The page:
……Oh that terrible night of cold! I do not think any of us will ever forget it. The sheets were like ice and ice, solid to the very bottom was in our jugs. In fact, jugs generally split in two there, we were informed. Our little old lady suffered terribly in the other bed as she was still weak from a recent severe operation. We had plenty of blankets and clean and comfortable beds too, but nothing could keep out the awful cold.
The thought which haunted me that first night was that what we were suffering, at least in shelter and comparative comfort, our poor laddies suffered in the open. In the trenches and on the bare hillsides they had endured this bitter weather in all its variations, and my wonder now is that so many of our surviving boys returned with sane minds and in many cases cheery souls.’
On the next day, Elizabeth explored a cemetery in Ypres:
‘…Nearby was the British cemetery and here, had time and the penetrating cold permitted, we could have wandered for hours among the long rows of wooden crosses and smoothly cropped grassy strips of graves. Here and there were to be seen wreaths and crosses indicating those graves which had been visited by relatives. The crosses vary according to regiments, the Seaforth cross being the plainest of all, small and black, with metal strips on which are stamped the names and battalions of the men and also the date of death.‘
Although it is impossible to be certain which cemetery Elizabeth may have visited that morning, it may well have looked like this.
Above: Ypres Reservoir Cemetery post war. Photo – Michelin Guide to Ypres.
After a morning in Ypres, Elizabeth set off to visit her son’s grave.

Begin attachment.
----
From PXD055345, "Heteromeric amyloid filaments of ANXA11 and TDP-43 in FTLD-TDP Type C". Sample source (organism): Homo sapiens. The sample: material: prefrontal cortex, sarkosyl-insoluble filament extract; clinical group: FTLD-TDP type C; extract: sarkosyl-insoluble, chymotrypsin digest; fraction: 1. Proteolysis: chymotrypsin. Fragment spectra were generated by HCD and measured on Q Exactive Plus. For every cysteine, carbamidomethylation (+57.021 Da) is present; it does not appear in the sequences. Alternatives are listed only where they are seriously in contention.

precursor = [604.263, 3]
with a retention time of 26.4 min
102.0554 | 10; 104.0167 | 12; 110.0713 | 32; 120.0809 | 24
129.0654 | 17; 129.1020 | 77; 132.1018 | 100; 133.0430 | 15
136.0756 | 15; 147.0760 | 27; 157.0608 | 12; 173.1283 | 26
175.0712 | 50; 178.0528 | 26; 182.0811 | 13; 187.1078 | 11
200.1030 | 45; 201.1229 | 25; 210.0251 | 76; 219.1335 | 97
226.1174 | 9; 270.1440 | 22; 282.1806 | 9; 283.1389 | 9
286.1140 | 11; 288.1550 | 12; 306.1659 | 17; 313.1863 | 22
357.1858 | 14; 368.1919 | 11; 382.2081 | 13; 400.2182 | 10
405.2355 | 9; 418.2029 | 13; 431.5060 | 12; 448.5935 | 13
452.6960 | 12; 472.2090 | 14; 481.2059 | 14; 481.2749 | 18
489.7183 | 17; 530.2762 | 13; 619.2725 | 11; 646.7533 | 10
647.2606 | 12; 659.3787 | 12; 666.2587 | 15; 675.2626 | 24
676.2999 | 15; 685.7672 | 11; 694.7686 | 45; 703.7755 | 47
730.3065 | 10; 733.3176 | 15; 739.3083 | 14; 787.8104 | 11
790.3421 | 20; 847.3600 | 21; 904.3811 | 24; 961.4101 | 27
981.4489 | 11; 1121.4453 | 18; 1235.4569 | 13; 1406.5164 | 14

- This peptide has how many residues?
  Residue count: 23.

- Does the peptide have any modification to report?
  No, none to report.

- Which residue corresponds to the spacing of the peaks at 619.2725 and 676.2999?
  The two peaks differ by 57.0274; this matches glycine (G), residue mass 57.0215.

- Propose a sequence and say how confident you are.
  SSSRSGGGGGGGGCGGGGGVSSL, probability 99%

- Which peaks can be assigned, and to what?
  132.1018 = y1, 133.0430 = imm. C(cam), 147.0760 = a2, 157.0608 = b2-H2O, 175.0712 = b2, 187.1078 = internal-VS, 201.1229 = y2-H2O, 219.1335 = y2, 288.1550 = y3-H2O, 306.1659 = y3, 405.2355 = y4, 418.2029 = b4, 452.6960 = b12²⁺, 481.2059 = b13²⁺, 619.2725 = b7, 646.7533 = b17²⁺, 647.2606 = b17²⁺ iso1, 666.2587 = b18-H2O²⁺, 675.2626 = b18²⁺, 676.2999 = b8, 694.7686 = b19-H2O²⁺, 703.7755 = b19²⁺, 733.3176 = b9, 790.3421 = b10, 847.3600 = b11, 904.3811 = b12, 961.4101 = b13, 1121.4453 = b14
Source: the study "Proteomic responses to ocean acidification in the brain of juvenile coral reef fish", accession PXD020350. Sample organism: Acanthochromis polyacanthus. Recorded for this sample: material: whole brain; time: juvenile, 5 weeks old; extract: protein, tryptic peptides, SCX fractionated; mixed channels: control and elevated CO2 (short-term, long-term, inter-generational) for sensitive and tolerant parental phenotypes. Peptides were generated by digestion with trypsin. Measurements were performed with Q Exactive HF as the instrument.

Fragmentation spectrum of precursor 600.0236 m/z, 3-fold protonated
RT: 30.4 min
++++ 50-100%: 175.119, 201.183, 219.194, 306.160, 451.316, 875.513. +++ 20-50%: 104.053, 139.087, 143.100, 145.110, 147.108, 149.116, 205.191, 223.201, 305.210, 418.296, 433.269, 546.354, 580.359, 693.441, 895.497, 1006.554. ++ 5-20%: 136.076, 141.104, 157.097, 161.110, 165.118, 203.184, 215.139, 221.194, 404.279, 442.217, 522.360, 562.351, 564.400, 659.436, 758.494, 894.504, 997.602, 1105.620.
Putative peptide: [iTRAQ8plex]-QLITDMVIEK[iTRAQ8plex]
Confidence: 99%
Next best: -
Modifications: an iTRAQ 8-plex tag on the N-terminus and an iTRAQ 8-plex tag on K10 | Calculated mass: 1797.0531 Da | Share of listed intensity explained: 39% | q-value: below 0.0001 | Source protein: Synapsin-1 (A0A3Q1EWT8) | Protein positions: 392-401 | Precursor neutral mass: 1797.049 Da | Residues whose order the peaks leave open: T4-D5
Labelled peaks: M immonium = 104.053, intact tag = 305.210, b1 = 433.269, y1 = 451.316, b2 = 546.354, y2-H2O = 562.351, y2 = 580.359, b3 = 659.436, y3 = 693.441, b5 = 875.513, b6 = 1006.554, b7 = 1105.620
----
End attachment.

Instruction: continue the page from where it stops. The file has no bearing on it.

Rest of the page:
‘On arrival back at the hostel, I was advised to have everything in readiness as Tommy would take me to Boesinghe, a distance of eight kilometres (about five miles) after lunch. I brought from our room a wreath of holly and other greenery which I had carried from home for my grave, made for me by a father who had given two sons to his country’s cause. On my family’s behalf, I purchased from Mr Marston a lovely cross of white artificial flowers which they wished me to lay on their brother’s grave.
As soon as lunch was over, Tommy and I set off and only when I was stepping into the car, did I remember that I had never been in one before. I could recall an occasion when on his last leave I had laughingly said so to my son and his answer ‘Never min’, mother; wait till I come hame again an’ I’ll tak’ ye a joy ride myself’, and my joy ride was to visit his own grave.
‘Now be sure to grip the seat well as it’s an awful road’, Tommy said as he muffled us both up and truly it justified his warning. Dodging a shell hole here and a huge pile of debris there, sometimes with one wheel up and other deep in a frozen rut, we tore through the town, where even my ignorance of warfare read easily the awful carnage once enacted. Our way led up by the Cloth Hall and the Cathedral also the Reservoir. It seemed to me as we sped on that human ingenuity would never cope with the havoc, and that Ypres must forever lie as one of the ruined cities of the world. And Ypres is only one of many.